Food at Black Sesame Kitchen, Beijing, China

Black Sesame Kitchen

This cooking school was started by Jen Lin-Liu, a chef and the author of Serve the People: A Stir-Fried Journey through China. She was so inspired by her own culinary adventures that she began teaching friends and friends of friends in 2005 and has expanded to open a proper school and restaurant in a courtyard building in Beijing. She holds regular classes and takes reservations for meals in the private kitchen.

Da Dong

Da Dong is considered the Ferran Adrià of China. In fact, when British celebrity chef Heston Blumenthal (of the Fat Duck restaurant) came in search of the perfect Peking duck, it was Da Dong who he asked to teach him his secrets. At all three of his restaurants in the city, Da Dong merges molecular gastronomy with traditional Chinese cuisine. The menus, which look like coffee-table books that are illustrated with stunning photographs taken by the chef himself, feature more than 100 dishes.

The food is truly for the adventurous diner who will love such molecular concoctions as cherry tomatoes glazed in Champagne jelly with crispy mushrooms inside or the lobster noodles or persimmon capsules. The presentations are exquisite, like miniature paintings and the juxtaposition of flavors and textures are truly revolutionary. This branch, opposite from Wangfujing Bookstore, is within walking distance to the Raffles hotel.

Duck de Chine

Part of the Hidden City dining complex in Sanlitun, Duck de Chine is one of the best places in town for Peking Duck. The atmosphere is reminiscent of a warehouse setting with wood beams and an industrial chic feeling, and the duck is superb.

Li Qun Roast Duck Restaurant

Sadly, places such as this small family restaurant, in a hutong (traditional neighborhood), will not be around much longer, victims of the march toward modernization. Although many of the restaurant’s neighbors have already fallen prey to the bulldozer, Li Qun manages to carry on, cooking its scrumptious Peking duck in impossibly cramped conditions. The entire experience is like taking a trip back to the past, stooping into rooms that were not really designed for Westerners or, indeed, any diners from outside the immediate neighborhood. Most of the clientele these days are expatriates and in-the-know tourists; locals with half a budget would rather eat somewhere fancier, thank you very much. It is a marvelously ramshackle place that offers a hearty welcome and even heartier food. Visitors are welcome to inspect their duck, presided over by a chef whose job is to stoke the wood-fired oven and turn the roasting birds. Even with a few extra dishes and copious beers, two people would be hard-pressed to shatter the $30 mark. The experience is priceless. Try to arrive before dark, to wander around the hutongs and see what life was once like there.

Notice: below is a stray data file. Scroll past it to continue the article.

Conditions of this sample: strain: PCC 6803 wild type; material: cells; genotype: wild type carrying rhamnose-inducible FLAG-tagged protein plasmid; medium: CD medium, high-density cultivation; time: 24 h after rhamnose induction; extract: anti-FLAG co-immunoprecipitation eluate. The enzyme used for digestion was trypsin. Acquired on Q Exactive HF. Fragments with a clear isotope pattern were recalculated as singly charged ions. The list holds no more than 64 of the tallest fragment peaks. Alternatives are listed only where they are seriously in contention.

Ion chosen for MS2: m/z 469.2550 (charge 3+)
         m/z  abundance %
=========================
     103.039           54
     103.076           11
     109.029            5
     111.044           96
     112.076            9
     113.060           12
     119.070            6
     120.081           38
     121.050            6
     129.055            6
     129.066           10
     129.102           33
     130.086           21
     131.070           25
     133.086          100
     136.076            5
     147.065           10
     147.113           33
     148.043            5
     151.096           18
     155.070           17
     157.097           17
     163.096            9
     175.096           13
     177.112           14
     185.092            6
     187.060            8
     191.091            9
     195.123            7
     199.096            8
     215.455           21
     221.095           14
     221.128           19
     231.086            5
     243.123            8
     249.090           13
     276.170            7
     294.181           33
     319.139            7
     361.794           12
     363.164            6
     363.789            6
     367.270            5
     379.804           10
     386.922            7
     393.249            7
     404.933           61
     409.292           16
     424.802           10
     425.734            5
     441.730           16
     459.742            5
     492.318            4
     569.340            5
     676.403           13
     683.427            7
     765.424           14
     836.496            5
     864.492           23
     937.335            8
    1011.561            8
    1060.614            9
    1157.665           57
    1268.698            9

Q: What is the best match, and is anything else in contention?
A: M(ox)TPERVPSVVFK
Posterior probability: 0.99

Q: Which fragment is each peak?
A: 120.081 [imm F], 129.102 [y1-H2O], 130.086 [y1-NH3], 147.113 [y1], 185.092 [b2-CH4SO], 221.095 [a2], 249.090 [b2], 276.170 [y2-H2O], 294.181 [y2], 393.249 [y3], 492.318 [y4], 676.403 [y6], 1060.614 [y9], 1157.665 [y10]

Editors' Picks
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Made in China

Yes, it is in a hotel and a Grand Hyatt at that, but Made in China is where you will find some of the best Peking Duck in Beijing.

Food at Opera Bombana, Beijing, China

Opera Bombana

When you have had your fill of Chinese food and are looking for excellent Italian food, Opera Bombana is particularly refined option. Considered one of the most glamorous restaurants in the city, Opera Bombana was opened by Michelin-starred chef Umberto Bombana who has sister restaurants in Hong Kong and Shanghai. Before or after dinner, you should save time to wander around the mall where it is located to see some of the fabulous art, which mixes contemporary Chinese works and Salvador Dali sculptures.

Quan Ju De Roast Duck Restaurant

Chain restaurants are rarely places that serious food lovers tend to frequent—unless of course the restaurant is of the Spoon or Nobu variety. The Quanjude chain has no gourmet pretensions; instead it focuses its energy on producing one dish supremely well. Their ducks come from special farms and are roasted in open, wood-fired ovens, so the skin reaches the correct level of crispness. Delicious. Compared with tony hotel outlets, Quanjude restaurants are rough-and-ready, but visitors and locals come here for one reason: They offer a satisfying dish that goes down well with Chinese tea or cold Tsingtao beer—not recommended for dieters or health-food fanatics! There are several branches including this one, in an old hutong.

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